Circle Opinion

Challenges facing NHS Trusts – and how to tackle them

Susan Brooks

Delivering better patient outcomes and value, while meeting targets and anticipating future needs, can be a challenge for NHS teams. There is constant pressure to do more with less, and with a high demand for service, quality is under intense scrutiny.

Even before the pandemic, waiting lists for elective treatment were growing. But by the end of 2021, 6.07 million patients were on waiting lists – the largest number since records began. As of September 2021, there were between 7.6 million and 9.1 million missing referrals of patients for elective care, and between 240,000 and 740,000 missing urgent referrals for suspected cancer.

“People will face serious health consequences as a result of delays in treatment, with some dying earlier than they otherwise would, and many living with pain or discomfort for longer than they otherwise would,” stated a March 2022 House of Commons report.

Tackling elective care challenges

The government expects the NHS to deliver around 30% more elective activity by 2024/25 than it was before the pandemic and has allocated £13.9bn in additional funding  to tackle the elective backlog.

NHS Trusts are now exploring how they can access support to meet their targets, improve the patient experience and bring down waiting times. Digitisation is being seen by many as the silver bullet that will help solve their problems.

Over the past 20 years, elective care performance has been measured primarily through wait time targets, but changes to how the NHS monitors performance has seen the advent of new activity-based targets. The pandemic enabled a level of digital transformation that might otherwise have taken several years, and Trusts are looking to capitalise on this to deliver on these activity-based outcomes.

The Elective Care Recovery Fund is a £1bn pot of government money helping the NHS get back up to speed, and to aid different healthcare systems in working closer and more collaboratively.

Funding is awarded based on performance (i.e. increases in activity such as appointments or procedures). In order to utilise the funding, Trusts need to understand where there are opportunities to increase activity, make changes to create these increases, and be able to evidence them.

Data analytics can enable them to do this through forecasting, hypothesis testing and real-time analysis of wait times and patient journeys. Any activity above 95% of 2019/20 levels is reimbursed at 120% of tariff.

Digitisation of NHS services

Remote appointments are one key element of the patient journey where savings can be made. NHS England aims for up to a third of face-to-face outpatient appointments to be avoided by 2024 – saving £1.1bn and 30 million hospital visits.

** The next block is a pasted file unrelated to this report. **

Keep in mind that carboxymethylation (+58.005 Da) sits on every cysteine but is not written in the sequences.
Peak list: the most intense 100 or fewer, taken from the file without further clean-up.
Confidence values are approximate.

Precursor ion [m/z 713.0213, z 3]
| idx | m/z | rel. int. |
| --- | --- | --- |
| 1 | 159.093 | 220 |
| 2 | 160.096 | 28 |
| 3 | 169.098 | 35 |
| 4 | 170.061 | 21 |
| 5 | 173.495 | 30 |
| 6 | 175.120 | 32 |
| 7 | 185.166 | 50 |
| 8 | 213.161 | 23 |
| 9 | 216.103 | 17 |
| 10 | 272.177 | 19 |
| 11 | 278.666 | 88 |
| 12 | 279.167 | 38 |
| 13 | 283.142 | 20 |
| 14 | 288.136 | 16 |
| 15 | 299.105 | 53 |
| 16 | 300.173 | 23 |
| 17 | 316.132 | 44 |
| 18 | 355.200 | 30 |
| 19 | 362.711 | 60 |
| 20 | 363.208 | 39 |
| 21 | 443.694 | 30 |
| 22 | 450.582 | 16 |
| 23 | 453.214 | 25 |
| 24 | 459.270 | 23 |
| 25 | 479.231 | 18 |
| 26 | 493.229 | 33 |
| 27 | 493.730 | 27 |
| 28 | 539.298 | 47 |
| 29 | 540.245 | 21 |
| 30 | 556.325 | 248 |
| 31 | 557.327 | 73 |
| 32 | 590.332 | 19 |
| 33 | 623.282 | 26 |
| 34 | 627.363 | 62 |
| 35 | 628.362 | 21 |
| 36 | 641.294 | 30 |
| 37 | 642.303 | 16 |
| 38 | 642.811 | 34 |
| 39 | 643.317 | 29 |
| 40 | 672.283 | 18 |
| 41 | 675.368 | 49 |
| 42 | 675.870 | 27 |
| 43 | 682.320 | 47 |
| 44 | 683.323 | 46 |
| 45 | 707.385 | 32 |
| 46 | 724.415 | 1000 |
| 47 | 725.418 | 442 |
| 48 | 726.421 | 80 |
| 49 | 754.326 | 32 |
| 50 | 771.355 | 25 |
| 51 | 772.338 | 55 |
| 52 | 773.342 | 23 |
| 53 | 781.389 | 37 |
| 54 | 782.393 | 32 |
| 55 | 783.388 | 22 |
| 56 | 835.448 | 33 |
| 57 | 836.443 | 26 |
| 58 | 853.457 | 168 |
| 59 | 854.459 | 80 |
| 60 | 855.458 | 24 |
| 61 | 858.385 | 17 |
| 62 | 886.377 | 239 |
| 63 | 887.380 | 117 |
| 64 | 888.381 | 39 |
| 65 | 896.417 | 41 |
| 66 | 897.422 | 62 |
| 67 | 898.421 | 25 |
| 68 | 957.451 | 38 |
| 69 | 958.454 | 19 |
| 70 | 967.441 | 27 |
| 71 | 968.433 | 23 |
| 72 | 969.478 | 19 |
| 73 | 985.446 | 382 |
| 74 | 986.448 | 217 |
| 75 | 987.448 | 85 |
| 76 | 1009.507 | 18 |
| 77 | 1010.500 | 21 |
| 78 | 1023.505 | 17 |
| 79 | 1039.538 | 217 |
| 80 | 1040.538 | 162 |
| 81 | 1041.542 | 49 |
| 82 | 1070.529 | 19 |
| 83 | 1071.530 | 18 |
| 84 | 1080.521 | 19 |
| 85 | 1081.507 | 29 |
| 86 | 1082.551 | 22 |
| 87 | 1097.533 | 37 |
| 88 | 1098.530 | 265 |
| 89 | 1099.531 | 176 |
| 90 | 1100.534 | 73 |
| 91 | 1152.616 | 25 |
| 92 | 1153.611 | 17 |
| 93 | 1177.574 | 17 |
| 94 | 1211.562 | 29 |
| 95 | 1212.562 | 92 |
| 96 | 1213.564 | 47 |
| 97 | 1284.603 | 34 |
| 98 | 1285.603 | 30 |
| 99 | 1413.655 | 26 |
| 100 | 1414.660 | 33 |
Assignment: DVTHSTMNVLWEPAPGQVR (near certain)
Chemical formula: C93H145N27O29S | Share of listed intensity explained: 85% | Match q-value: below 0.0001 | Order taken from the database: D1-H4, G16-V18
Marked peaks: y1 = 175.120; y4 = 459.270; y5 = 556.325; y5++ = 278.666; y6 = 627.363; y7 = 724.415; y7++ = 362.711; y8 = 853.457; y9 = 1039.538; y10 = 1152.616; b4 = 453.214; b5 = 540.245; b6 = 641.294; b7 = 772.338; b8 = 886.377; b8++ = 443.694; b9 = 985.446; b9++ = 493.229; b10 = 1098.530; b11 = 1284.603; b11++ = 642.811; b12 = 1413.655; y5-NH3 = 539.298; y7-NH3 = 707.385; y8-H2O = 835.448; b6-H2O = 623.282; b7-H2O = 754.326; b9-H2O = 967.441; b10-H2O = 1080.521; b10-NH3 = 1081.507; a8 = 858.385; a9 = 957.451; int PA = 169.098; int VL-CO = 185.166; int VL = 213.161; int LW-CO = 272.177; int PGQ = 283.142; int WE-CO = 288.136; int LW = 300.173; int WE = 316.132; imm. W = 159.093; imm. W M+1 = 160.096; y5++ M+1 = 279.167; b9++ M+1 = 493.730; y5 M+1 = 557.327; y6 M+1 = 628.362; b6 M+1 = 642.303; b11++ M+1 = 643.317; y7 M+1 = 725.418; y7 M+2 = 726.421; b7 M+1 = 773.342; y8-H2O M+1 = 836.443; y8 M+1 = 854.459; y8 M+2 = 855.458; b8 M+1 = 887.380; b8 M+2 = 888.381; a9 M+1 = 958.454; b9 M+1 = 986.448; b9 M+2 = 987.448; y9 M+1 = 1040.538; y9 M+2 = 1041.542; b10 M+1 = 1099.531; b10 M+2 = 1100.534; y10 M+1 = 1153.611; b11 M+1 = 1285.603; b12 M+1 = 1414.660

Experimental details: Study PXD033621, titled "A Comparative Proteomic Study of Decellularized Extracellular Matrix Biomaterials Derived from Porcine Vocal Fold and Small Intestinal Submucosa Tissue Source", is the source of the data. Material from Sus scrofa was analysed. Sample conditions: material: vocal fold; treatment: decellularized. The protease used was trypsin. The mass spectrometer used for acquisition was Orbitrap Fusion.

In Norwich, a virtual ward launched in 2021 has saved nearly 2,000 bed days. The ‘ward’ enables patients to receive remote care from their own homes, with up to 20 patients a day being treated. Vitals such as temperature, blood pressure and oxygen are monitored via a strap around their arm and staff carry out virtual rounds through daily phone or video calls.

More than 80% of integrated care systems (ICS) now have a digitally-supported virtual ward, and these innovative forms of patient care are demonstrating how digital technology and data systems can enable Trusts to release capacity and deliver more efficient services.

Helping Trusts invest and utilise funding

Finding a different way through the pathways and exploring where the bottlenecks are and where there is capacity in the systems, is another crucial step forward, as is access to funding.

In April 2022, a new NHS payments system was introduced that enables an agreed local plan to be put in place between ICS members, targeting volume and case mix. A provider can earn a higher tariff for activity that exceeds the levels in the plan and for scoring highly on their CQUIN indicators.

Data insight is crucial to help NHS organisations plan, operate and continually optimise resources, services, and staffing – ensuring better theatre utilisation, staff rostering, waiting list reduction, capacity planning and operational management.

Advanced data analytics also enables NHS organisations to access the right available funding to help with a holistic recovery. Optimising data enables Trusts to explore opportunities, evidence these, and show changes being made – helping Trusts plug gaps and improve the patient outcome.

Next steps for Trusts

To meet the challenges currently facing the NHS, Trusts should be considering how to augment and optimise their data capabilities. A key step is to access and consolidate data from a variety of sources to inform deep and actionable insight about patients, services, and demand.

NHS Trusts will all be at different stages of their digital journey, but any additional funding they can optimise will be crucial. To do so they will need to understand where there are opportunities to increase activity, how to make changes to create these increases, and be able to evidence them.

CACI’s solution can help Trusts get the best outcome from the new NHS payment system and additional funding, and deliver the outcomes you need. We’re proud of our long-standing relationships with many NHS organisations across all care settings. We have hands-on experience of the pressures and opportunities facing your NHS organisation and the need for trustworthy information to support transformation and sustainability. Plan a call with one of our NHS experts today and take the first step towards optimising your organisation’s data provision. Visit our website. 

And for more expert insight, download our most recent whitepaper – Elective Care, how NHS changes are bringing opportunities for Trusts and patient care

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Susan Brooks